Juan Carlos had bravado. Juan Carlos was on top of it. Juan Carlos would not only help us with this one project, he would “fix” our whole team. Damn, the whole company! He wore a blue polo with the Consultancy embroidered on the chest. His polo had stylish stripes around the arm holes to accentuate that this polo was not a Chinese Kmart brand but a Chinese Lands End branded shirt. Juan Carlos would fix that too, that being Kmart.

Juan Carlos: “I have lots of experience. What, you’re dot-net here right? Right?”
Me: “Yes, of course”. His consultancy does only .net.
Juan Carlos: “No problem. What kind of build do you run?”
Me: “For which product…we’re talking about a special component we’re trying to integarte with a …”.
JC: “No problem. We’ll fix that.”
Me: “We?”
JC: “Me and another ___ consultant. You’ll need us both.”
Me: “Really. Ok. So tell me, how would you approach…”
JC: cutting in… “Do you have noonit?”
Me: “Noonit?”
JC: “Yeah. Noonit. To run unit tests. Noonit.”
Me: “N-unit?”
JC: “Yeah, yeah.”
Me: “Kind of, well we are ..”
JC: “Don’t worry. You’ll get that too. We’ll bring that with.”
Me: “Bring what?”
JC: “Noonit. And CruiseControl-dot-net.”
Me: “We have a cruise control install.”
JC: “Yeah, don’t worry. We’ll fix that for you. With noonit.”
Me: “It’s not that simple. It’s an asp.net webform application with…”
JC: “Yeah, don’t worry. When you hire us, you’ll get noonit and cruisecontrol.”
Me: “Great.”
JC: “Yeah, great”. He smiles. Widely. With teeth.
My coworker just stares at me. Our eyes meet and I know I should just throw a softball at Juan Carlos.
Me: “Well, do you still have time for some questions.”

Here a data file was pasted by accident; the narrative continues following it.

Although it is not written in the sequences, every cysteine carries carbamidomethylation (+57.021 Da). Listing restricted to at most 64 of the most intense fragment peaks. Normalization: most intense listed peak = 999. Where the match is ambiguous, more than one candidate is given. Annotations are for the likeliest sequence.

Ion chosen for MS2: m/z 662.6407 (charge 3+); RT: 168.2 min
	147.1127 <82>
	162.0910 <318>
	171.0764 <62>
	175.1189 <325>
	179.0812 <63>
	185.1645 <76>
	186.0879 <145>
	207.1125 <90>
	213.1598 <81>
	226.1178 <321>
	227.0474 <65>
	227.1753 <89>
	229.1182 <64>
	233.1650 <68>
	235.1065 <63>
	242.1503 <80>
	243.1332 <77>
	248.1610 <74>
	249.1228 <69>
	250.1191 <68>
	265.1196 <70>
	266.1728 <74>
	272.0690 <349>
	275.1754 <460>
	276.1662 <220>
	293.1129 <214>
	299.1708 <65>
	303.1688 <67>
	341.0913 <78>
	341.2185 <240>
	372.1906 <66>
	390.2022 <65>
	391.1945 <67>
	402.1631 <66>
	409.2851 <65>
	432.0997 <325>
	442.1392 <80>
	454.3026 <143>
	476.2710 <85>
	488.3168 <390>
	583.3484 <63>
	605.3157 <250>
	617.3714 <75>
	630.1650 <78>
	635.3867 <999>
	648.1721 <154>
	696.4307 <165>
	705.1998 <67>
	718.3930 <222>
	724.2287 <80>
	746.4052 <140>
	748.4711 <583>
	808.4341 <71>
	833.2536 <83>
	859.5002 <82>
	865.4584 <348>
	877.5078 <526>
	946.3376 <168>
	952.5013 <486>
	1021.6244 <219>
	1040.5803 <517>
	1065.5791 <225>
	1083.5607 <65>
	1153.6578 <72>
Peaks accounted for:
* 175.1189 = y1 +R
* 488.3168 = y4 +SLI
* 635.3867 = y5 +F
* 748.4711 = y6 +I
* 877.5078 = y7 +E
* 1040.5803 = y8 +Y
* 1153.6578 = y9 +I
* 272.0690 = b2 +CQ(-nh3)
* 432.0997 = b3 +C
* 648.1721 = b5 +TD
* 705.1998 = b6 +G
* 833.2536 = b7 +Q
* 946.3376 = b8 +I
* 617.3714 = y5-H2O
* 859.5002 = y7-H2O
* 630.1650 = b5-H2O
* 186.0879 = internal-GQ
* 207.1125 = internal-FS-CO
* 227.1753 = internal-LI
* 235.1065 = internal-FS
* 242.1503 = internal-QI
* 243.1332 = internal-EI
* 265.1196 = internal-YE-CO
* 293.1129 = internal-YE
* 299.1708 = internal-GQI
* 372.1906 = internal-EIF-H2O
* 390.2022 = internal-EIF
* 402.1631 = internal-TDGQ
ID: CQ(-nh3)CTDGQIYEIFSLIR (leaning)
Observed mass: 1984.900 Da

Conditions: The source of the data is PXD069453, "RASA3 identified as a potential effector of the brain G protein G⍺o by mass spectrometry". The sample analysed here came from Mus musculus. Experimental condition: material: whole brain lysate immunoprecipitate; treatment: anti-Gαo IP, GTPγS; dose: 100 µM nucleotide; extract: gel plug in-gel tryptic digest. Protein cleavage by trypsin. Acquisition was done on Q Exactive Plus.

JC: “Sure. Go ahead.”
JC: “I tell my son I’m so smart because I read all these books. Anything, IIS,dotnet, c#, Active Directory – I read them. I tell him to be smart, he just needs to read lots of books like me.”
Me: ….
Me: “OK. What is the difference between and interface and an abstract class.”
JC: “What is the difference between what?”
I repeat the question.
JC: “An interface. Like in code?”
Me: “Yes. Like in code.”
JC: “Well, we use them in noonit all the time.”

JC: “Let’s see. Hmm. Abstract class and an interface. Let’s see. Hmm.”
I think I see his skin start to shine right underneath his hairline. Like a hundred minuscule pore’s opening at once. With moisture.
JC: “I know this. I’m a trainer too and I teach this to my students all the time.”

JC: …
Me: …
JC: (sweat)
JC: “Oh right, an interface can be dragged from the toolbox control onto a form.”

And there’s not much left to say. Except – always, always, always interview the consultants that are sent over, even if you already have a contract for say, 5 people. Don’t take each one unless they can pass your standard interview, otherwise, it’s like throwing away twice as much money on a regular basis. And what will happen? I’ll tell you.

1) Your staff will hate you for hiring consultants that are idiots. The purpose of hiring a consultancy is to bring in talent on the cutting edge of tech and practice. They are supposed to be getting trained all the time and doing gee-wizz projects. But they lie.

2) The only people making money of this will be: 1) the consultancy and 2) even worse, the account “executive” for said consultancy. He will make bank each time he places someone, not matter how dumb they are.
Again, this is not a treatise against consultancies, so many are full of the brightest minds and talent. This is about making sure if you hire an awesome consultancy they send over awesome people.